Babette. A beautiful French name for a very Australian little girl. My parents decided against Babette Forge, and instead opted for the slightly more straight-forward Stephanie Babette Forge. The name was inspired by the film ‘Babette’s Feast,’ something that had always seemed quite romantic and serendipitous (given my love of feasting), which is all about the transformative power of food.
I grew up in Melbourne and, as many do, learned to cook from my mum – always on hand to lick the cake spoon or roll the Anzacs – whose recipes I still use today (her lemon slice is one of my oldest favourites). Fast forward to when I was 12 and we had a young Italian couple living with us. I watched on as Simona and Eros produced delicious, yet simple food with a huge amount of passion.
I’ve been fortunate enough to have a very good-humoured dad as my Head Taste-Tester, who thinks everything his daughters cook is ‘The Best Ever’ (my lovely sister knows her way around a kitchen too). We probably need to source someone a little less biased! I’m always learning from my family (of which we are nothing if not food lovers) and friends, as well as restaurants, food blogs, young chefs, health experts and foodies around the world.
The only thing to match my love of food, is my love of travel. I spent my earliest trips recording my every thought, adventure and ticket stub in very precise little journals. That was of course great, but super exhausting and limited in practical terms. So this seems like a much more accessible place to store it all, to document what I liked, what I did, what I thought and of course, what I ate along the way.
A FEW THOUGHTS ON EATING
I share Michael Pollan’s sentiment, “Eat food. Not too much. Mostly plants.” Although I tend to fail on the middle one a little too often. Despite ongoing attempts to lead a healthy existence, I’ll never say no to a margherita pizza, an almond croissant or some sticky date pudding (etc. etc.). Life is too short to do otherwise!
But as much as I can, I like to try to eat foods that nourish and strengthen the body. To this end, I eat lots of vegetables, fruit, whole grains, and fish (I’ve been a pescatarian for the past 3 years), avoiding processed foods as much as I can. I also try to reduce how much sugar and dairy I consume.
Over the past 10 years, I’ve had a recurring ongoing problem with my stomach, which has since been diagnosed. Over the years, I tested out various diets trying to figure out what was wrong with me and began exploring recipes ‘free from’ certain ingredients – whether it was gluten, dairy, FODMAPs – I’ve tried them all. Through all the experimentation, I found many wonderful recipes that are suitable for people with dietary restrictions.
Below are some general tips on food, totally based on my own approach and views:
- Eat local, seasonal, whole foods as much as possible.
- Buy organic (or biodynamic) as much as your budget will allow – but always for meat and dairy (pasture or grass-fed). Organic is also best (rather than free-range) for poultry (free-range farms sometimes use antibiotics, pellet feed the animals and living condition standards can vary). For fruit and vegetables – anything with a soft skin (berries, stone fruit, tomatoes) should ideally be organic or anything which comes from heavily sprayed crops (apples, spinach, potatoes) – use EWG’s Dirty Dozen list as guidance here.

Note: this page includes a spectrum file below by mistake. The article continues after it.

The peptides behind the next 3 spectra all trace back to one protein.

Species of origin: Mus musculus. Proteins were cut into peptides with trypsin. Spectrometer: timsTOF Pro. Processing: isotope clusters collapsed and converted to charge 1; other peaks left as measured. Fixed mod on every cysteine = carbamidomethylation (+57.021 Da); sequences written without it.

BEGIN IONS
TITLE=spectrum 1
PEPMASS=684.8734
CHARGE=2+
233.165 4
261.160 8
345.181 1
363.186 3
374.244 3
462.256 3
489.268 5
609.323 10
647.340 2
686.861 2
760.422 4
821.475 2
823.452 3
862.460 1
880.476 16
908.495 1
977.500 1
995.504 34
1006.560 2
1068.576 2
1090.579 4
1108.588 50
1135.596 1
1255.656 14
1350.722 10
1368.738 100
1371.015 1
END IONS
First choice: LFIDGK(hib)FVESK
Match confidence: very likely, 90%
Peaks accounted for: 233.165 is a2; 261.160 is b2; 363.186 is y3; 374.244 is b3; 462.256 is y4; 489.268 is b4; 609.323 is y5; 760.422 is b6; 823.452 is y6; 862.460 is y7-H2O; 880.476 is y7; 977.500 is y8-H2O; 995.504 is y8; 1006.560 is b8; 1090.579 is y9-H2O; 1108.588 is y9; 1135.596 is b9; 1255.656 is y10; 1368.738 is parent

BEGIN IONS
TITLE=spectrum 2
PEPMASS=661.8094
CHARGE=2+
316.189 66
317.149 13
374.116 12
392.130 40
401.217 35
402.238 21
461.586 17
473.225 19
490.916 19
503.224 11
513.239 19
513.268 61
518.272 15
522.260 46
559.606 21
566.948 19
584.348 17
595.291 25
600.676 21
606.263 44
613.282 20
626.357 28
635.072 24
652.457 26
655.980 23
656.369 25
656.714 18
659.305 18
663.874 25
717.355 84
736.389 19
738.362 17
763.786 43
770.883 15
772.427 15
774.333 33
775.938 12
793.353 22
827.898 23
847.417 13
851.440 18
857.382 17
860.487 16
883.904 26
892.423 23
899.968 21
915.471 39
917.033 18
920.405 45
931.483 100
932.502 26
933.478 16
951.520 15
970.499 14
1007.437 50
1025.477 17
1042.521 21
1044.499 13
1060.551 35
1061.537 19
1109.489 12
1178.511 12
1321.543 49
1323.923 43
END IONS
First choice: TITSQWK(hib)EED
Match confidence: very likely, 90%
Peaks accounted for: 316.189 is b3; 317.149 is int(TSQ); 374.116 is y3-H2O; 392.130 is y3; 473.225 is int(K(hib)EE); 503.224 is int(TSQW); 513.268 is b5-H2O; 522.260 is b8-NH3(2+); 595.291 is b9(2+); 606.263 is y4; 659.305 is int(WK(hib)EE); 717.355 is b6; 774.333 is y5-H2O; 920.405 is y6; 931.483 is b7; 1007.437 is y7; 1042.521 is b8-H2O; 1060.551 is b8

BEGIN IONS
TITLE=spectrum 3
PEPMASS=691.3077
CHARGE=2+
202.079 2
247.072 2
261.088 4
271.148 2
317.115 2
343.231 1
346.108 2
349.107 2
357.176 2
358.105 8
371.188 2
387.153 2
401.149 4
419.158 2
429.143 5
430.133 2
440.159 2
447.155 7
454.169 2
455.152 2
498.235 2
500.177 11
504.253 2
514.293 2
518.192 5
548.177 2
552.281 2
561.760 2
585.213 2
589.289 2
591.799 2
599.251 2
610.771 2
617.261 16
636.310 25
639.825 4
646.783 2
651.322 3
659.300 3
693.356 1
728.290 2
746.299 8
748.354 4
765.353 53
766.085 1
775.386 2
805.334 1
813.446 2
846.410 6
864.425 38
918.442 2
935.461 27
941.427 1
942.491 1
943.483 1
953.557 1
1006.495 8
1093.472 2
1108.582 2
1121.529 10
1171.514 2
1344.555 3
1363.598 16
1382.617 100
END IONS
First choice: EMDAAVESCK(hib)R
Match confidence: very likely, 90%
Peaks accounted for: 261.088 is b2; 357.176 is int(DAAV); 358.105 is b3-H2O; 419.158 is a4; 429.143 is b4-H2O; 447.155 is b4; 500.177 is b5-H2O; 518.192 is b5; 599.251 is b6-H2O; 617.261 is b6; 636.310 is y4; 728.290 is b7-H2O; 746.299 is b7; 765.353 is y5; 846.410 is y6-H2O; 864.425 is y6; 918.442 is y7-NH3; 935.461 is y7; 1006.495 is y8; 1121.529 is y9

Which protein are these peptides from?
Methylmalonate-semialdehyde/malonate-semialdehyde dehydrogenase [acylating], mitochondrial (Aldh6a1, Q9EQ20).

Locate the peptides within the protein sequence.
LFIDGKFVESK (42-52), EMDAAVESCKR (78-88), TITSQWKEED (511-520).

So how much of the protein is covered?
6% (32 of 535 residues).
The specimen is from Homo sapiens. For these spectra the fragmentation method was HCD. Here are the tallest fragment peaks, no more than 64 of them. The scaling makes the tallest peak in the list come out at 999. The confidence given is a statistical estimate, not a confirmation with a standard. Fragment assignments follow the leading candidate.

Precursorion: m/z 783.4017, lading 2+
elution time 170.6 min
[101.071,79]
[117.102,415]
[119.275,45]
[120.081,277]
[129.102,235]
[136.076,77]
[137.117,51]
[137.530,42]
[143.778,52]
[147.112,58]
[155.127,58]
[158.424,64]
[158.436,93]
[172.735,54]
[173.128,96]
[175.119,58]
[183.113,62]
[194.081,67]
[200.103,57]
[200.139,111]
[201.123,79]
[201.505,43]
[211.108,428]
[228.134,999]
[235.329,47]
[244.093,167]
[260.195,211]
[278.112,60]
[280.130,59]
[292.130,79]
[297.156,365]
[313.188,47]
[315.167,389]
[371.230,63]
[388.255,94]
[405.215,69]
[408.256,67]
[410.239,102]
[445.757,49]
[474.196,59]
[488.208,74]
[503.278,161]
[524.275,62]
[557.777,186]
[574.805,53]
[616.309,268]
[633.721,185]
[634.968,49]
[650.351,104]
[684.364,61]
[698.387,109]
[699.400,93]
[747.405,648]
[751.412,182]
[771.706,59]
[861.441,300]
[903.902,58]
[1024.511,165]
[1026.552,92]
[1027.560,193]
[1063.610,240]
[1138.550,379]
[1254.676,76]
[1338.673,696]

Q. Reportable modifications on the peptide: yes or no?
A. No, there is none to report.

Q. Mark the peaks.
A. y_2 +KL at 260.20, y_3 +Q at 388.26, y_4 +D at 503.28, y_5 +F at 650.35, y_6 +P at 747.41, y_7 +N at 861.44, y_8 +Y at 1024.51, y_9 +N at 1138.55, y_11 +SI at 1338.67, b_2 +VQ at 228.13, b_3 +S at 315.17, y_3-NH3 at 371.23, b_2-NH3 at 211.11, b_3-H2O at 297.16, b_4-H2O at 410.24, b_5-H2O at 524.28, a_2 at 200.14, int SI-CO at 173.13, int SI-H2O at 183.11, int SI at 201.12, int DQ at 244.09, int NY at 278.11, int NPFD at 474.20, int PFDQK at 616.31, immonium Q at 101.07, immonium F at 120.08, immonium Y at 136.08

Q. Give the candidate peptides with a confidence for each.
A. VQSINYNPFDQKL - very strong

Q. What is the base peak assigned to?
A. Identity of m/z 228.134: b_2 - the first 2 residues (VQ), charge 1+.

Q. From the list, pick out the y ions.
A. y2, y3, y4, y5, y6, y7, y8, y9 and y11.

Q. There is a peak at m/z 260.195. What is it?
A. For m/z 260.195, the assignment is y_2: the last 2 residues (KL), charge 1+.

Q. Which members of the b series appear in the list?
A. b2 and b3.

- For fish – go to a fishmonger and try and source local, sustainable fish (this is, fish that are caught or farmed in a way that isn’t damaging to the species or the ecosystem in which they live). A super useful resource to work this out is the Good Fish Bad Fish website, and if you’re a tuna lover visit the Change Your Tuna website for brand rankings. To avoid mercury, the best approach is to eat small fish (e.g. Anchovies, Trout, Sole, Haddock, Scallops) and avoid the bigger ones (e.g. Tuna, Sea Bass, Mackerel, Shark) as they have a much higher concentration of mercury which can be damaging to your nervous and cardiovascular systems (particularly in young children or pregnant women).
- Avoid highly processed foods and anything with lots of unknown ingredients.
- Reduce how much meat and dairy, and other animal products, you consume (livestock are putting a huge strain on our resources (water, land, forests), not to mention their contribution to greenhouse gas emissions) see more here.
- Grow what you can! Even if it’s just having some herbs pots (which was all I could manage in London) – this is truly one of life’s pleasures and much better for you and the environment.
- Try to cook and consume everything you buy (be organised about your schedule and how much food you/your family can consume). Cook in large batches when possible and freeze leftovers
- Dispose of rubbish in the best ways available to you: reuse, recycle, compost, worm farms etc.
- Feed your gut with good bacteria from fermented foods and drinks (sauerkraut, kimchi, miso, kombucha, kefir etc.) – this is beneficial to the whole ecosystem of your body, from your mental health to your immune system.
- Sugar – we all know less is more, which can be very tricky I know! But when required, try and use natural sweeteners (maple, malt syrup, dates and honey), in place of modern refined sugars.
- Fats & Oils – use oils with a high smoke point for frying/baking (coconut oil, avocado oil, rice bran oil, animal fat, ghee) and any oils for salad dressings and for drizzling and finishing dishes (extra virgin olive oil, sesame oil, flaxseed oil). Regular olive oil is generally okay at a low heat. In short, when oils are heated beyond their smoke point they oxidise (releasing free radicals into our bodies when eaten) and consuming them in this state has been linked to heart disease, cancer etc.